Occasionally in summer she had caught glimpses of her brother, her brother-in-law, and the hands at the ranch with their shirts off. Unlike their tanned torsos, Mr. Barton’s pale skin made her fingers tingle to touch the brown chest hair that converged in a vee at his belt. She wondered how far below his waist the pelt descended. A pool of warmth gathered at the base of her stomach.
My stars, what disgraceful thoughts. Where did they come from? They weren’t proper. No, not at all suitable. Being away from home must be having a poor effect on her.
Never before had such scandalous ideas entered her head about any man. She didn’t have these thoughts about Peter Dorfmeyer, and everyone expected her to marry Peter. Mr. Barton was the most attractive man she’d ever seen, but she must get her wayward thoughts under control.
Buttoning his shirt, Mr. Barton stepped from her view. When he returned and glared at the keyhole, she froze. Surely he couldn’t know she watched him. She sank further to the floor and sat with her back against the door.
Sarah pressed her hands to heated cheeks, shocked at her own behavior. She was no better than a window peeper. What on earth had come over her?
A sudden thought assailed her. What if he planned to look through the keyhole as she had? Taking a hanky from her cuff, she draped it over the doorknob so it hung across the tiny opening. No, that wouldn’t do. It kept sliding off. She rose and opened her traveling bag and took out a shirtwaist. Hanging it on the knob, she stepped back. Perfect. It looked as if she used the handle for a hook.
She crossed to the vanity. Not taking time to change from her traveling suit into a dress, she contented herself with pushing stray hair back into her chignon and grabbing her shawl. With any luck, she could purchase her train ticket while her neighbor had his dinner.
Sarah walked briskly to the train station. A line greeted her at the ticket window. Oh, well, she loved watching people, so she wouldn’t mind the wait. Taking her place in the row, she surveyed the other prospective passengers wandering to and fro. She studied the clothes of other women, compared them to her own black clothing. In her head she made up stories of who they were and where they might be headed.
A young boy bumped with a wham into the man in front of her. The child’s hand darted into the man’s pocket and out with a flash and secured the lifted wallet under his shirt. Probably no more than seven or eight, the lad wore the dirtiest clothes Sarah had ever seen. His hair might have been blond at one time, but it and his skin had gone a long time without touching soap and water.
“Oh, excuse me, sir.” The boy’s large blue eyes were the picture of innocence when he gazed up at the man.
Sarah gasped. What should she do? She couldn’t bring herself to cause a scene by screaming, but neither could she stand by and let the child rob this man.
“Steady, you little ragamuffin.” The victim placed a hand on the boy’s shoulder. “Slow down and see you’re more careful next time.”
“Yes, sir, sorry. I will, sir.” The boy moved swiftly away into the crowd.
Sarah took off after the little thief. He looked over his shoulder and she motioned to him. His eyes widened in alarm and he ran. She gathered her skirts and rushed after him, weaving around groups of people.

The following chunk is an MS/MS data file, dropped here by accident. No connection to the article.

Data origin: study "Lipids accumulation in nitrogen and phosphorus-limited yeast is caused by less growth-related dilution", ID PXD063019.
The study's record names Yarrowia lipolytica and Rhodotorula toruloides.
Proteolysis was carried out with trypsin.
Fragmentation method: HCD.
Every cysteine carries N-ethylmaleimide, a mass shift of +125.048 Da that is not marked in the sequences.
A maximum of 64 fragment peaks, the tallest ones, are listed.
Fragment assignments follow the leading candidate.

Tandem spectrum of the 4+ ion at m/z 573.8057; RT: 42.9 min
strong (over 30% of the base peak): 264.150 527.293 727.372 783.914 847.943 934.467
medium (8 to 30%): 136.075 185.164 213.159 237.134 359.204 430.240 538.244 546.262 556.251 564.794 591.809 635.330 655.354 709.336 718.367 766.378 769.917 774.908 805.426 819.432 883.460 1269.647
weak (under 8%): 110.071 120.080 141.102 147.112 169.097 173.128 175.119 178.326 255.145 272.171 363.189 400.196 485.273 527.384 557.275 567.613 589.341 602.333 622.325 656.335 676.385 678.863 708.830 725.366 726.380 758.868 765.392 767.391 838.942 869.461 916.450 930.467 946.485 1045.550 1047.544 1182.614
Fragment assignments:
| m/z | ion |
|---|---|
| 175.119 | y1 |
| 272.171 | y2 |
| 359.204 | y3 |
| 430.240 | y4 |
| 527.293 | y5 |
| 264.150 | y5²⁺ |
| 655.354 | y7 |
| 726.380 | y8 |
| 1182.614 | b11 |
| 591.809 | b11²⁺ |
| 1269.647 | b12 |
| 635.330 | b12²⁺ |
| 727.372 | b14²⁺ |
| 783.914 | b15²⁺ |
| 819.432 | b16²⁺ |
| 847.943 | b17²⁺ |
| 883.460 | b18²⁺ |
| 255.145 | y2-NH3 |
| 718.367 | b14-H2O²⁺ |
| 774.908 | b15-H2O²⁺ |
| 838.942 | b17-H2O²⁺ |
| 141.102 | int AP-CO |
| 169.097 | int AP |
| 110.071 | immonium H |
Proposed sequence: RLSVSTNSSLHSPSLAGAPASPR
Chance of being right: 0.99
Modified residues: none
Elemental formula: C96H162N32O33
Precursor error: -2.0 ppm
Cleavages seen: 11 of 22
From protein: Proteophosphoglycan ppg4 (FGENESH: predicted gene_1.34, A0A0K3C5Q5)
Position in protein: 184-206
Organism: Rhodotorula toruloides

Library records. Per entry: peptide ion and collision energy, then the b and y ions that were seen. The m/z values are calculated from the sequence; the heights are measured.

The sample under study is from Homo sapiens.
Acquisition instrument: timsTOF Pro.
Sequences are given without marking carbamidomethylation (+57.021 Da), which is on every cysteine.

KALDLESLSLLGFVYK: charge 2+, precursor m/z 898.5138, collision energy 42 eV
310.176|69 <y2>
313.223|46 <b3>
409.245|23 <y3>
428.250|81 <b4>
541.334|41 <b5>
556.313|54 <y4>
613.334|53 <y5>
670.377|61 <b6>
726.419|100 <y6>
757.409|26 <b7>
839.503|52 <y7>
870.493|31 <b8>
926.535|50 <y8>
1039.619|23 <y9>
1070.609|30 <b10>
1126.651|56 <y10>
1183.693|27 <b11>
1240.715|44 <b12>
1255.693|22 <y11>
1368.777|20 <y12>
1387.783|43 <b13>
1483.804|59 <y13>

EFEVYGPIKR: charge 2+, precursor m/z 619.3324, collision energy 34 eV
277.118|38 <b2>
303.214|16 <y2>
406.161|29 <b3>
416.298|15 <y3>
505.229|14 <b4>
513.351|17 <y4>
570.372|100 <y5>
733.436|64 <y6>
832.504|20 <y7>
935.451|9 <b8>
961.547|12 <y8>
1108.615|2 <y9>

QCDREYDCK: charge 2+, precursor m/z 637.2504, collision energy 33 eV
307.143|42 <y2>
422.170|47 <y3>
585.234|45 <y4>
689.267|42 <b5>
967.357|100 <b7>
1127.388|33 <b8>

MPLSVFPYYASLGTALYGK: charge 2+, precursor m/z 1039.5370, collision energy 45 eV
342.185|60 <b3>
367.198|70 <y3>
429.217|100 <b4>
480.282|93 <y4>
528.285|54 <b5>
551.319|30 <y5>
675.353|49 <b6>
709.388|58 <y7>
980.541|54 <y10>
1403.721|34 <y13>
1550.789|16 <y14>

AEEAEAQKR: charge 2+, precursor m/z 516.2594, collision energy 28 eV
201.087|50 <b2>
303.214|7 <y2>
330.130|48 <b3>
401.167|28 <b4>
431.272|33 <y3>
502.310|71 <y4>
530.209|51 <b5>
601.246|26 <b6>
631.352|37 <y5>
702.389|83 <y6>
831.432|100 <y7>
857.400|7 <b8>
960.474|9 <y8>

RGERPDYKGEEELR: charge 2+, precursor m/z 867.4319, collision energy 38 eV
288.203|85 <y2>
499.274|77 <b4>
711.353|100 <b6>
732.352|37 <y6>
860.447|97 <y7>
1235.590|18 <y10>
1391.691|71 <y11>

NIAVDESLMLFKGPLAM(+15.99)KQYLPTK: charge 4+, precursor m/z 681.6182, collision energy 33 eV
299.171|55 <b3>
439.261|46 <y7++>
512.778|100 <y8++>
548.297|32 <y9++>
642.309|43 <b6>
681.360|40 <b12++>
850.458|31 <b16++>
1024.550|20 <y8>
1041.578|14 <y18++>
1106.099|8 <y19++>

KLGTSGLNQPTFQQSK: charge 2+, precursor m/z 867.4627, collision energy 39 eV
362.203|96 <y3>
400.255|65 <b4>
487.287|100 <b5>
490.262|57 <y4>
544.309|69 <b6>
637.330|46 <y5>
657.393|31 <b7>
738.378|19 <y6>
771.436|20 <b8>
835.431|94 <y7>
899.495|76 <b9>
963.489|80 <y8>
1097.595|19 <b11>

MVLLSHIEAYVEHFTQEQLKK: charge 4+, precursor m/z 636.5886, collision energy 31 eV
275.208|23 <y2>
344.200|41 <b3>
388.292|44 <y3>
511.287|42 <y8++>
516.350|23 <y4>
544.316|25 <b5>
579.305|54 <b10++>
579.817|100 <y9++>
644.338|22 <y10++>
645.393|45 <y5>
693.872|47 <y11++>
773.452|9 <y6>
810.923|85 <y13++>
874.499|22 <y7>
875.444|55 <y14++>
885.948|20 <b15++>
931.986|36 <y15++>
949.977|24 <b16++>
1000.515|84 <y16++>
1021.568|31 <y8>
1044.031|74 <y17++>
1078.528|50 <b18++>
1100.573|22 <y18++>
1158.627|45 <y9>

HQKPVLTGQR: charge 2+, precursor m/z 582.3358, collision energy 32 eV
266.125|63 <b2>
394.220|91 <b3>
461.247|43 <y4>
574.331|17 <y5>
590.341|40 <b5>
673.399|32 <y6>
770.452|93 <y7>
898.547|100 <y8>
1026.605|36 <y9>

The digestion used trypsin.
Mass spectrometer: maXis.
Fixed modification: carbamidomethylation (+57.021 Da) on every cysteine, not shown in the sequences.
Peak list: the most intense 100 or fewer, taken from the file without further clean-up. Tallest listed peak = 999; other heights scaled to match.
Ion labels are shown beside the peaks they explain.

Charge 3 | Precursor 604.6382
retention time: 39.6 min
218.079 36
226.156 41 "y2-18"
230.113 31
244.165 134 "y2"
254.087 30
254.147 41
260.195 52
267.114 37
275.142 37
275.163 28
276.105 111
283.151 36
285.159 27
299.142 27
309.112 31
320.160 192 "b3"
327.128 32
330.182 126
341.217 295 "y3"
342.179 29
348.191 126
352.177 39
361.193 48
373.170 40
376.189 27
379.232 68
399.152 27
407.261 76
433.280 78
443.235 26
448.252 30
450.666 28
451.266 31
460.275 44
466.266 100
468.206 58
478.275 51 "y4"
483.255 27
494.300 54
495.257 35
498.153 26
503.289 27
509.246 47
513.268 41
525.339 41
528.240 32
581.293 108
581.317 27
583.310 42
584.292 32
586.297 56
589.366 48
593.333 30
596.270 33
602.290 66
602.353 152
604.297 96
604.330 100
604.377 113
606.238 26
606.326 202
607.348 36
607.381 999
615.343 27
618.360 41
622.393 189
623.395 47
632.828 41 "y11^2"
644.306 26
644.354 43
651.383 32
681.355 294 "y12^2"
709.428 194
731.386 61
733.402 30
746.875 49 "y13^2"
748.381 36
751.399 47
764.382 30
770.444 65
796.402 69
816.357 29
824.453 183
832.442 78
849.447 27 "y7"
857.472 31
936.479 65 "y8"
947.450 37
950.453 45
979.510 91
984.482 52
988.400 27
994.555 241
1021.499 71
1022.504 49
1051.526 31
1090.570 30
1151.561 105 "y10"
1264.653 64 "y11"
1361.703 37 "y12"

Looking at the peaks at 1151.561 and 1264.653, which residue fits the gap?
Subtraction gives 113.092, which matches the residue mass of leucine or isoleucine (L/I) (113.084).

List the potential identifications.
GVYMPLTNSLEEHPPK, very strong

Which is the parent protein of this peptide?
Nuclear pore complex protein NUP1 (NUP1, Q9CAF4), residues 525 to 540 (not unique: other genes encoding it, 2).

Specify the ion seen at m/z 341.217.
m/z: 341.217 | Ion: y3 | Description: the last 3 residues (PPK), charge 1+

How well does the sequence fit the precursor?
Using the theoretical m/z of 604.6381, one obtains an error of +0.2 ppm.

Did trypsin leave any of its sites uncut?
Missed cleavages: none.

When she had almost caught up with the light-fingered boy, she thudded against a solid wall of chest.
Mr. Barton grunted and clutched Sarah’s shoulders, then dropped his hands and made a slight bow. “Why, I believe it’s Miss Kincaid, is it not? Are you in some sort of distress?”
“No, it was nothing.” She peered over his shoulder but the thief was nowhere in sight. “I thought I saw someone I knew, but I was mistaken.” She felt her cheeks flush again with guilt. Their collision must have jarred his injured chest, but she couldn’t ask him about it. How could she explain that knowledge?
“Your traveling companions–Welwoods or Welworths–are they with you?”
“No. The Welborns were tired and planned to have dinner sent to their room.” She thanked heavens for that. Eating with the odious Mr. Welborn soured her stomach. But now this man who, for all appearances, followed her everywhere had neatly trapped her. A shiver of apprehension skittered down her spine, but she stood mesmerized by his tawny eyes.
As if he sensed her fear, he offered a crooked smile and proffered his` arm. “May I escort you back to the hotel?”
“I was…” she stopped. Her nerves jangled with alarm, but she strove to appear calm. She preferred buying her ticket in private. If he hadn’t yet learned where she headed, she didn’t want him to know her exact destination. “That would be very kind, um, Mr. Barton.”
“Bit cool this evening, isn’t it?”
My stars, didn’t the man ever talk about anything but the weather? Maybe he was one of those gorgeous physical specimens with the brain of a rock.
She sighed and answered, “Yes, there’s a chill in the air. I suppose we’re in for more winter.”
What should she do? Panic turned her stomach in knots. She should send him on his way, but didn’t know what to say or do. Hating herself for her timidity, she once more flowed with the easiest course and allowed herself to be escorted back to the hotel.
If you’re intrigued (and I so hope you are!), THE MOST UNSUITABLE HUSBAND is available for only 99¢ at these urls:
For more information about me and my other books, please check www.carolineclemmons.com. You can sign up there for my newsletter to receive notices of new releases (one is coming up very soon), contests, and giveaways.
Thanks for stopping by!